An environmental scan report is a document that is done by county boards of commissioners, mayors’ offices, and other social service agencies that provides a comprehensive picture of the issues faced by a particular community. You can search for the environmental scan for your particular community online. This report may also be available from the United Way or from a university located within your city or county.
7. Department of Justice, State Police, and the Department of Public Service from your State.
If your grant application has anything to do with crime or safety, you will most likely need crime statistics to back up your narrative. You can obtain the latest from your state’s Department of Justice, the State Police Department, or the Department of Public Service website or office. The number of murders, homicides, rape cases, DUIs, attempted killings, gang-related violence statistics, and the like can be obtained from these offices.
8. Internal Reports of your Target Population.
Your organization’s own data about the various projects you have already done for your target population can serve as a vast storehouse of information for your narrative. This kind of report is needed if you want to show the history of your organization, particularly statistics on how many people (usually broken down by gender) and families you have helped in your programs, their ages, incomes, and levels of education. Previous grant applications are a rich source of information. Work with the individual or office in your organization in charge of collating this kind of data. You may also talk with previous program directors to obtain the statistics you need. As you can see, your organization’s internal reports are crucial in future grant applications. Thus, you should make it a point to keep a well-organized mini-library of all your own surveys and reports for reference.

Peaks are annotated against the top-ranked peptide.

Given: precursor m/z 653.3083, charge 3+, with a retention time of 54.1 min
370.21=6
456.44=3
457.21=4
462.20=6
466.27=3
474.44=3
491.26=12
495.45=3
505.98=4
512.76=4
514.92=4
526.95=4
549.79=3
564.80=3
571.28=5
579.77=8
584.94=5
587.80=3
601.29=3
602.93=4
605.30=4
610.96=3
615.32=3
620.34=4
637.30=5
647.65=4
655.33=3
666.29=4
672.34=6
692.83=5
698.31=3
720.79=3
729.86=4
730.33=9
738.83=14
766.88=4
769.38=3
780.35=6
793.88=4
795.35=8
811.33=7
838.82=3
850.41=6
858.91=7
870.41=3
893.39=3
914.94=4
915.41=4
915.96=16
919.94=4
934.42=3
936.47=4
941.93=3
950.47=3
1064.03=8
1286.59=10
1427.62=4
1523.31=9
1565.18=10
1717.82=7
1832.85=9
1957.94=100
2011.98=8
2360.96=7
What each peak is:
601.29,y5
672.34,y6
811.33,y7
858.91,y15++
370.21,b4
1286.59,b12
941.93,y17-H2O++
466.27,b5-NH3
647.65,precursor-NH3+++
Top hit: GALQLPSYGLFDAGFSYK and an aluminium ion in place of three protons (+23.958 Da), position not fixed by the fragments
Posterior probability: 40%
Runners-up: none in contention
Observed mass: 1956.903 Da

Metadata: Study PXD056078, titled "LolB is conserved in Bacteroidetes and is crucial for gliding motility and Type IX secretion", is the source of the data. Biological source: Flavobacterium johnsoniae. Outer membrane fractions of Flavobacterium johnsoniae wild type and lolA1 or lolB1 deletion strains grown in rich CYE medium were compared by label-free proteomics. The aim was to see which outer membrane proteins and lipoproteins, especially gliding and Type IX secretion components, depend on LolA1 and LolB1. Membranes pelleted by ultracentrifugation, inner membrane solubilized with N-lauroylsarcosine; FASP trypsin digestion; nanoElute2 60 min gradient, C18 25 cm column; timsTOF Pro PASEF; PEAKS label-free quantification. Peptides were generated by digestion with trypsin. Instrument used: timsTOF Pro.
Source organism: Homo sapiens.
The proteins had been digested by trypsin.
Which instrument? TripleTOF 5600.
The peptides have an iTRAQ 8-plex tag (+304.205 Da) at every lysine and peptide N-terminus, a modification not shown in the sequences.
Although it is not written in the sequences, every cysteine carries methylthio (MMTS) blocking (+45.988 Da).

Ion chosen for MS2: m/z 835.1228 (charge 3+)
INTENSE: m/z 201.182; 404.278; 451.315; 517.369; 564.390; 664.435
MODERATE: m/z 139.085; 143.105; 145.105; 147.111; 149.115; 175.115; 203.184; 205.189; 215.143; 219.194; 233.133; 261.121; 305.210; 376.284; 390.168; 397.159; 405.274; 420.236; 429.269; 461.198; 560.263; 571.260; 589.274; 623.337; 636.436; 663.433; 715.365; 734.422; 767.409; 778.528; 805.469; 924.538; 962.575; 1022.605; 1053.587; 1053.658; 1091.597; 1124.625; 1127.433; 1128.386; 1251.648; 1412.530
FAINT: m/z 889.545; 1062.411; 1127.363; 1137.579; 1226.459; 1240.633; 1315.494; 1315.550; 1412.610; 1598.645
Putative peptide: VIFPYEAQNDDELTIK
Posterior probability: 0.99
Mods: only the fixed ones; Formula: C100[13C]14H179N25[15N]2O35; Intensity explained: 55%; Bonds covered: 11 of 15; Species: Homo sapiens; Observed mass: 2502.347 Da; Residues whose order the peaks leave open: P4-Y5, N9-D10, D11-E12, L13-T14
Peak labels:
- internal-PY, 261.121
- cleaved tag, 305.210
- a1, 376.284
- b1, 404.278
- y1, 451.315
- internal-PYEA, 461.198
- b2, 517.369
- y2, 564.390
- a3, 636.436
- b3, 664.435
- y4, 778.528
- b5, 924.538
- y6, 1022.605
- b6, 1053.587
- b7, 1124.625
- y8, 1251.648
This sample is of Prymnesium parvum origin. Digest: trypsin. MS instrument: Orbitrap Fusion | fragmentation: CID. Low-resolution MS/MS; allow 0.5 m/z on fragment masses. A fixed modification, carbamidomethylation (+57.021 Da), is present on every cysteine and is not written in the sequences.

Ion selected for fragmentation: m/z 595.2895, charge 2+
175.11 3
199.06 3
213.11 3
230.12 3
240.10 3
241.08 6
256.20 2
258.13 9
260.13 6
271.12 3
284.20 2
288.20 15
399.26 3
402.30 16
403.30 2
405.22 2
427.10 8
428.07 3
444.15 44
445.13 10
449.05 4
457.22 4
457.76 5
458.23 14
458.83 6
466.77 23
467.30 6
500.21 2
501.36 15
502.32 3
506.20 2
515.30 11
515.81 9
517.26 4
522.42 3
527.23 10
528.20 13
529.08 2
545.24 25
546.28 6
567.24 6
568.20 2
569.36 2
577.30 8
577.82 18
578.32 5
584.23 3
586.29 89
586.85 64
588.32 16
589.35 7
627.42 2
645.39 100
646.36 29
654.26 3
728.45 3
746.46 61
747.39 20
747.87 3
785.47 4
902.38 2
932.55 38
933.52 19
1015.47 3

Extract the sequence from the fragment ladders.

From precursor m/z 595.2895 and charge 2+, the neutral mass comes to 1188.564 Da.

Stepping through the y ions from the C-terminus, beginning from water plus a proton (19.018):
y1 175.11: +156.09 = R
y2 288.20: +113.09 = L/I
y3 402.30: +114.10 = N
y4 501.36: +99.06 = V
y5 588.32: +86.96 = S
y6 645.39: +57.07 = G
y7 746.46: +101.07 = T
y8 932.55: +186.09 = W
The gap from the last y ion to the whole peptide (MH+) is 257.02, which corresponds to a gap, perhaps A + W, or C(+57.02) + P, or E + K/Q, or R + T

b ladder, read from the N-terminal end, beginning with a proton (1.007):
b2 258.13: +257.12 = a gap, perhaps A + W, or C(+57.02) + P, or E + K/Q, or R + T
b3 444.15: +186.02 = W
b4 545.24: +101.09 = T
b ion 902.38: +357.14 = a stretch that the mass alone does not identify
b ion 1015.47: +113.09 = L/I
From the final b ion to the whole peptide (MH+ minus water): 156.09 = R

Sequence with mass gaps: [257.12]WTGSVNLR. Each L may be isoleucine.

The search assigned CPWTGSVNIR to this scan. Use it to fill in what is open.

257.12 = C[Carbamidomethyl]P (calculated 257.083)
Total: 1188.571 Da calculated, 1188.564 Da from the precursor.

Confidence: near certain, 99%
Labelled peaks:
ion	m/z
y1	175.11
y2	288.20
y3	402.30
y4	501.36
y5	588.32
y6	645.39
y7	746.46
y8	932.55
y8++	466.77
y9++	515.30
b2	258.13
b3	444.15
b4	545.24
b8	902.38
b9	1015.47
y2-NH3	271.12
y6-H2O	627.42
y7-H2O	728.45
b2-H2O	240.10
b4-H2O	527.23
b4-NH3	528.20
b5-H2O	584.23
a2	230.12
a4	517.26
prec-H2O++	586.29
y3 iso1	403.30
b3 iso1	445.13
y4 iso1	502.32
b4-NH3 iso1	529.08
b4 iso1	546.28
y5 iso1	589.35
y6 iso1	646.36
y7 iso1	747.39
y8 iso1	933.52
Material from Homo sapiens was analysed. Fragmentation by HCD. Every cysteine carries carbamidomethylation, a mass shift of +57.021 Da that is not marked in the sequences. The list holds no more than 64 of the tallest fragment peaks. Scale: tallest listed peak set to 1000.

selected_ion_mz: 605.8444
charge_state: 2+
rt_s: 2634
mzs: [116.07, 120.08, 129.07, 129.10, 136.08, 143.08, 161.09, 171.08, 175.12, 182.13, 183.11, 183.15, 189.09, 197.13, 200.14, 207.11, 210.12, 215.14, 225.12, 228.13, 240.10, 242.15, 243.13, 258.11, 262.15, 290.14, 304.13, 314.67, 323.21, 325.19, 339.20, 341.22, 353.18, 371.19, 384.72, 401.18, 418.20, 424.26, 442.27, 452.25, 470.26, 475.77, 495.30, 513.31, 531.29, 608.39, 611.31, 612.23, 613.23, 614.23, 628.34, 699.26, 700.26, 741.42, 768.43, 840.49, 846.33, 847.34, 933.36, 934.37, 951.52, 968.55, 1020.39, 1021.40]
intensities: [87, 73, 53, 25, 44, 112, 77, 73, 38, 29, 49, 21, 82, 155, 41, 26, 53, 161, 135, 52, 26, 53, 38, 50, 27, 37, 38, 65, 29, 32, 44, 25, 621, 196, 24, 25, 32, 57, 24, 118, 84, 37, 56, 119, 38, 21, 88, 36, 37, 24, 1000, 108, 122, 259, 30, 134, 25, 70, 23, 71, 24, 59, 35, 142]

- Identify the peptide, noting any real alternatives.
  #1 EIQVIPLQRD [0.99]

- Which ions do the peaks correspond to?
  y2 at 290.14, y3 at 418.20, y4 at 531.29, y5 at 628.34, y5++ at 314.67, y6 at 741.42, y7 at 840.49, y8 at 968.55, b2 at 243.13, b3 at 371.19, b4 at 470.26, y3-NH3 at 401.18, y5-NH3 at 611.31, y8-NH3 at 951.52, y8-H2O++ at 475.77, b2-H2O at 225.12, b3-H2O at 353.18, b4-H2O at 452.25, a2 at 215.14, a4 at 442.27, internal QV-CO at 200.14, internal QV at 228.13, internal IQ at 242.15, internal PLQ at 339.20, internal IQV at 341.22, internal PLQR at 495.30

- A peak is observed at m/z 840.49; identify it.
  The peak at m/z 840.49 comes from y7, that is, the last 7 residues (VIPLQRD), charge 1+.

9. Dissertations and Studies.
Dissertations and studies done on your target population from previous years can be a treasure trove of information especially if you’re trying to compare issues or problems. It need not even be done on your target population but on another population with similar characteristics as your project seeks to address. These studies, done usually by graduate students as a requirement for their master’s or doctorate degrees, are available in the library or even online.
10. Evaluation Reports.
Just like your organization’s internal reports, the evaluation reports of previous projects done by your organization or even from a third-party evaluator can also be a rich source of information for your narrative. Here you can find statistics and more importantly, outcomes, of projects that were implemented in the past. If you can’t find the reports from your organization’s files, try asking previous program directors or anyone working in the organization who was involved with the project at that time.
Using Grant Writing Information: A Few Final Reminders
Whether you obtain the information you need for your narrative from one or all of these sources, it is important to be responsible when using them. Always see to it that you acknowledge the source of your data, statistics, tables, and other research. Failure to do so can result in points being deducted from your application—and that can mean failure to get funding as well.
You should also be selective on the kind of data you use. As much as possible use those that are no more than five years old. Be sure to pick only the data relevant to the project you are currently asking funding for.
If you can’t find the statistics you need from these sources, try newspapers and other publications. Usually, they have relevant research (complete with resources and references) for the data they cite on their reports. So if the deadline is looming, print or online publications are your next best bet. Just make sure you get statistics only from reliable sources and not from tabloids or other material known for their unverified content. Remember, the reviewers want hard data and facts, not gossip and hearsay.